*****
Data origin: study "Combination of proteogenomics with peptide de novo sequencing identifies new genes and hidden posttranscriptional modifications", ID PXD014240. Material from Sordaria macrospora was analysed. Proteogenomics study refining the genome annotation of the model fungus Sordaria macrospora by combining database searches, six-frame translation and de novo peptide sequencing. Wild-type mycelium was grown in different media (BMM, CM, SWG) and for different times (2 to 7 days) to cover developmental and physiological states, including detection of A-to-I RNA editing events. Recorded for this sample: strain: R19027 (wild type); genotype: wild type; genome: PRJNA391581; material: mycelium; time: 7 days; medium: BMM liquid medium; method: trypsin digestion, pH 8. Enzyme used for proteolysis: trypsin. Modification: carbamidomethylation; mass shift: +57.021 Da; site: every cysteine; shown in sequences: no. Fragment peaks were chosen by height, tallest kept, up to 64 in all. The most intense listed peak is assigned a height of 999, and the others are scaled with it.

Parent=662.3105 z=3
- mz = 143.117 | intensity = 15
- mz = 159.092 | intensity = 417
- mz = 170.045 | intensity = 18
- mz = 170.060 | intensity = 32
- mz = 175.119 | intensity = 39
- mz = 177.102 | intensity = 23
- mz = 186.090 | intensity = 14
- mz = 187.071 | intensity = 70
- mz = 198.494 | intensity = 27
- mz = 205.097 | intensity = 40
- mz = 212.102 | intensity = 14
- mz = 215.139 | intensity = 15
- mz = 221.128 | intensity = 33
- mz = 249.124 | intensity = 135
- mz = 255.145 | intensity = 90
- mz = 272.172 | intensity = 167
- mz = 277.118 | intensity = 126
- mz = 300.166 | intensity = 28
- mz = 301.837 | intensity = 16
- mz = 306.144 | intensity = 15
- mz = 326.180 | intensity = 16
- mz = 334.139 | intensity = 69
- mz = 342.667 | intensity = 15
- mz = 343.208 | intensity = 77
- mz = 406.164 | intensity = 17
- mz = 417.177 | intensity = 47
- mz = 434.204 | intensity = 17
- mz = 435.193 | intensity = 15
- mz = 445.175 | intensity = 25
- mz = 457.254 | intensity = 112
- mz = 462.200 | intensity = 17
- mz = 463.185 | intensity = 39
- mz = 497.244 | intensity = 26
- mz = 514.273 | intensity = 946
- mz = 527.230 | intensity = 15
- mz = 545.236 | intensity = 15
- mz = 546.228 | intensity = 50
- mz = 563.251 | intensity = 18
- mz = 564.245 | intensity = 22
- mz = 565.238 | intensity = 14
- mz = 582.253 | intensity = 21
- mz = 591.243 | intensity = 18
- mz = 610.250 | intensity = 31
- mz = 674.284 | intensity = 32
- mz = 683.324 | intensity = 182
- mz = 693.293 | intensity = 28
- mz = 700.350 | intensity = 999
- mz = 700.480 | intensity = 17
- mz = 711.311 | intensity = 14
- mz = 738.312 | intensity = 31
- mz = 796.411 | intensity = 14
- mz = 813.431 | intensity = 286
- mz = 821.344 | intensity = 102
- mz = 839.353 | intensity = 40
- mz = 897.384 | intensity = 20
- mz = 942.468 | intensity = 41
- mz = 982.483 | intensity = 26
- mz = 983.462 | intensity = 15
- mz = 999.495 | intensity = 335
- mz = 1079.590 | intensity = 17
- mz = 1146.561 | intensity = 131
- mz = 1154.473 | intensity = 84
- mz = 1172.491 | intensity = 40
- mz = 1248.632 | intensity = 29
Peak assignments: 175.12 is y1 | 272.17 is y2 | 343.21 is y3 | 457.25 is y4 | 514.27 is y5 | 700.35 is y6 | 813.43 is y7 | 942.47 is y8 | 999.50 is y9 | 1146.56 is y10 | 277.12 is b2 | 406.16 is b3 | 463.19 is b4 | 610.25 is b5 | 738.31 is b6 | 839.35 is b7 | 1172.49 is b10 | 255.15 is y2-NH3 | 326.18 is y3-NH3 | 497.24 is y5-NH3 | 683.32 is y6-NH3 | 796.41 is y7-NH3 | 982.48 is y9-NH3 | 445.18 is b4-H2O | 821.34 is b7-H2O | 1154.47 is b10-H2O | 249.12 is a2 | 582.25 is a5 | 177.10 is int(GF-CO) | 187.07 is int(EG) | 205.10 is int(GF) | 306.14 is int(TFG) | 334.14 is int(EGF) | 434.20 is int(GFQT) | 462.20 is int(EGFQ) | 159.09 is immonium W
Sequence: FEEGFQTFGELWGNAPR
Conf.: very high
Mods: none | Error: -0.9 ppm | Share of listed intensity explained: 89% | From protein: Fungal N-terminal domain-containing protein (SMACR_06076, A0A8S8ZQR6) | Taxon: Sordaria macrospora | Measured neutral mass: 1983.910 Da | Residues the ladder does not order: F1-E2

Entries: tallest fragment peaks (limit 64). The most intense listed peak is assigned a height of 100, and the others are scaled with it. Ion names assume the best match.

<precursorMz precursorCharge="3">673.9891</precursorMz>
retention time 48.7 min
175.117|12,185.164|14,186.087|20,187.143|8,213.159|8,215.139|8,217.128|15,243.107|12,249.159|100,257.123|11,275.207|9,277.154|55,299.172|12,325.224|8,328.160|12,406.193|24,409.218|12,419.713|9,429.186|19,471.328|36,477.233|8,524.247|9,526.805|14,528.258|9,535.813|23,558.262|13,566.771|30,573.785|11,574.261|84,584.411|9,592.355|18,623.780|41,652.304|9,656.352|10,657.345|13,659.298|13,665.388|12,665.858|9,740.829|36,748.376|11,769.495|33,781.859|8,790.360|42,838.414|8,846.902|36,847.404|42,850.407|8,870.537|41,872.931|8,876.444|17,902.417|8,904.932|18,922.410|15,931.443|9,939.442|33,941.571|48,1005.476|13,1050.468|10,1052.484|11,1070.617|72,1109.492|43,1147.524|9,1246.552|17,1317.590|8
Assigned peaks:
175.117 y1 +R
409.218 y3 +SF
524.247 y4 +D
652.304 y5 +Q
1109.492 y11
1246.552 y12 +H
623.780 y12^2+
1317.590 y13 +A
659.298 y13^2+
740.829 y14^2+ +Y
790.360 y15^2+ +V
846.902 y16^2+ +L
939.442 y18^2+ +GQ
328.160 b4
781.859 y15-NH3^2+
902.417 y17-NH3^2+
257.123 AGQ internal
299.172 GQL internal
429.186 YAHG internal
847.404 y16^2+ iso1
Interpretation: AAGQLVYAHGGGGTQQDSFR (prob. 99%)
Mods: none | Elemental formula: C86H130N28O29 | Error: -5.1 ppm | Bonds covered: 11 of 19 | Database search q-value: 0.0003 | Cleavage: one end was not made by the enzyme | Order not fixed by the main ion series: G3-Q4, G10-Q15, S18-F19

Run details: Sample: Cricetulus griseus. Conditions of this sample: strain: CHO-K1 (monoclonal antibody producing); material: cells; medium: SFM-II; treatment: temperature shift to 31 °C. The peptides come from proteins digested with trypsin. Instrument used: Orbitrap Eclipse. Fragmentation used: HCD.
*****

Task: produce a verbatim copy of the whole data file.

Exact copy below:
Data origin: study "Combination of proteogenomics with peptide de novo sequencing identifies new genes and hidden posttranscriptional modifications", ID PXD014240. Material from Sordaria macrospora was analysed. Proteogenomics study refining the genome annotation of the model fungus Sordaria macrospora by combining database searches, six-frame translation and de novo peptide sequencing. Wild-type mycelium was grown in different media (BMM, CM, SWG) and for different times (2 to 7 days) to cover developmental and physiological states, including detection of A-to-I RNA editing events. Recorded for this sample: strain: R19027 (wild type); genotype: wild type; genome: PRJNA391581; material: mycelium; time: 7 days; medium: BMM liquid medium; method: trypsin digestion, pH 8. Enzyme used for proteolysis: trypsin. Modification: carbamidomethylation; mass shift: +57.021 Da; site: every cysteine; shown in sequences: no. Fragment peaks were chosen by height, tallest kept, up to 64 in all. The most intense listed peak is assigned a height of 999, and the others are scaled with it.

Parent=662.3105 z=3
- mz = 143.117 | intensity = 15
- mz = 159.092 | intensity = 417
- mz = 170.045 | intensity = 18
- mz = 170.060 | intensity = 32
- mz = 175.119 | intensity = 39
- mz = 177.102 | intensity = 23
- mz = 186.090 | intensity = 14
- mz = 187.071 | intensity = 70
- mz = 198.494 | intensity = 27
- mz = 205.097 | intensity = 40
- mz = 212.102 | intensity = 14
- mz = 215.139 | intensity = 15
- mz = 221.128 | intensity = 33
- mz = 249.124 | intensity = 135
- mz = 255.145 | intensity = 90
- mz = 272.172 | intensity = 167
- mz = 277.118 | intensity = 126
- mz = 300.166 | intensity = 28
- mz = 301.837 | intensity = 16
- mz = 306.144 | intensity = 15
- mz = 326.180 | intensity = 16
- mz = 334.139 | intensity = 69
- mz = 342.667 | intensity = 15
- mz = 343.208 | intensity = 77
- mz = 406.164 | intensity = 17
- mz = 417.177 | intensity = 47
- mz = 434.204 | intensity = 17
- mz = 435.193 | intensity = 15
- mz = 445.175 | intensity = 25
- mz = 457.254 | intensity = 112
- mz = 462.200 | intensity = 17
- mz = 463.185 | intensity = 39
- mz = 497.244 | intensity = 26
- mz = 514.273 | intensity = 946
- mz = 527.230 | intensity = 15
- mz = 545.236 | intensity = 15
- mz = 546.228 | intensity = 50
- mz = 563.251 | intensity = 18
- mz = 564.245 | intensity = 22
- mz = 565.238 | intensity = 14
- mz = 582.253 | intensity = 21
- mz = 591.243 | intensity = 18
- mz = 610.250 | intensity = 31
- mz = 674.284 | intensity = 32
- mz = 683.324 | intensity = 182
- mz = 693.293 | intensity = 28
- mz = 700.350 | intensity = 999
- mz = 700.480 | intensity = 17
- mz = 711.311 | intensity = 14
- mz = 738.312 | intensity = 31
- mz = 796.411 | intensity = 14
- mz = 813.431 | intensity = 286
- mz = 821.344 | intensity = 102
- mz = 839.353 | intensity = 40
- mz = 897.384 | intensity = 20
- mz = 942.468 | intensity = 41
- mz = 982.483 | intensity = 26
- mz = 983.462 | intensity = 15
- mz = 999.495 | intensity = 335
- mz = 1079.590 | intensity = 17
- mz = 1146.561 | intensity = 131
- mz = 1154.473 | intensity = 84
- mz = 1172.491 | intensity = 40
- mz = 1248.632 | intensity = 29
Peak assignments: 175.12 is y1 | 272.17 is y2 | 343.21 is y3 | 457.25 is y4 | 514.27 is y5 | 700.35 is y6 | 813.43 is y7 | 942.47 is y8 | 999.50 is y9 | 1146.56 is y10 | 277.12 is b2 | 406.16 is b3 | 463.19 is b4 | 610.25 is b5 | 738.31 is b6 | 839.35 is b7 | 1172.49 is b10 | 255.15 is y2-NH3 | 326.18 is y3-NH3 | 497.24 is y5-NH3 | 683.32 is y6-NH3 | 796.41 is y7-NH3 | 982.48 is y9-NH3 | 445.18 is b4-H2O | 821.34 is b7-H2O | 1154.47 is b10-H2O | 249.12 is a2 | 582.25 is a5 | 177.10 is int(GF-CO) | 187.07 is int(EG) | 205.10 is int(GF) | 306.14 is int(TFG) | 334.14 is int(EGF) | 434.20 is int(GFQT) | 462.20 is int(EGFQ) | 159.09 is immonium W
Sequence: FEEGFQTFGELWGNAPR
Conf.: very high
Mods: none | Error: -0.9 ppm | Share of listed intensity explained: 89% | From protein: Fungal N-terminal domain-containing protein (SMACR_06076, A0A8S8ZQR6) | Taxon: Sordaria macrospora | Measured neutral mass: 1983.910 Da | Residues the ladder does not order: F1-E2

Entries: tallest fragment peaks (limit 64). The most intense listed peak is assigned a height of 100, and the others are scaled with it. Ion names assume the best match.

<precursorMz precursorCharge="3">673.9891</precursorMz>
retention time 48.7 min
175.117|12,185.164|14,186.087|20,187.143|8,213.159|8,215.139|8,217.128|15,243.107|12,249.159|100,257.123|11,275.207|9,277.154|55,299.172|12,325.224|8,328.160|12,406.193|24,409.218|12,419.713|9,429.186|19,471.328|36,477.233|8,524.247|9,526.805|14,528.258|9,535.813|23,558.262|13,566.771|30,573.785|11,574.261|84,584.411|9,592.355|18,623.780|41,652.304|9,656.352|10,657.345|13,659.298|13,665.388|12,665.858|9,740.829|36,748.376|11,769.495|33,781.859|8,790.360|42,838.414|8,846.902|36,847.404|42,850.407|8,870.537|41,872.931|8,876.444|17,902.417|8,904.932|18,922.410|15,931.443|9,939.442|33,941.571|48,1005.476|13,1050.468|10,1052.484|11,1070.617|72,1109.492|43,1147.524|9,1246.552|17,1317.590|8
Assigned peaks:
175.117 y1 +R
409.218 y3 +SF
524.247 y4 +D
652.304 y5 +Q
1109.492 y11
1246.552 y12 +H
623.780 y12^2+
1317.590 y13 +A
659.298 y13^2+
740.829 y14^2+ +Y
790.360 y15^2+ +V
846.902 y16^2+ +L
939.442 y18^2+ +GQ
328.160 b4
781.859 y15-NH3^2+
902.417 y17-NH3^2+
257.123 AGQ internal
299.172 GQL internal
429.186 YAHG internal
847.404 y16^2+ iso1
Interpretation: AAGQLVYAHGGGGTQQDSFR (prob. 99%)
Mods: none | Elemental formula: C86H130N28O29 | Error: -5.1 ppm | Bonds covered: 11 of 19 | Database search q-value: 0.0003 | Cleavage: one end was not made by the enzyme | Order not fixed by the main ion series: G3-Q4, G10-Q15, S18-F19

Run details: Sample: Cricetulus griseus. Conditions of this sample: strain: CHO-K1 (monoclonal antibody producing); material: cells; medium: SFM-II; treatment: temperature shift to 31 °C. The peptides come from proteins digested with trypsin. Instrument used: Orbitrap Eclipse. Fragmentation used: HCD.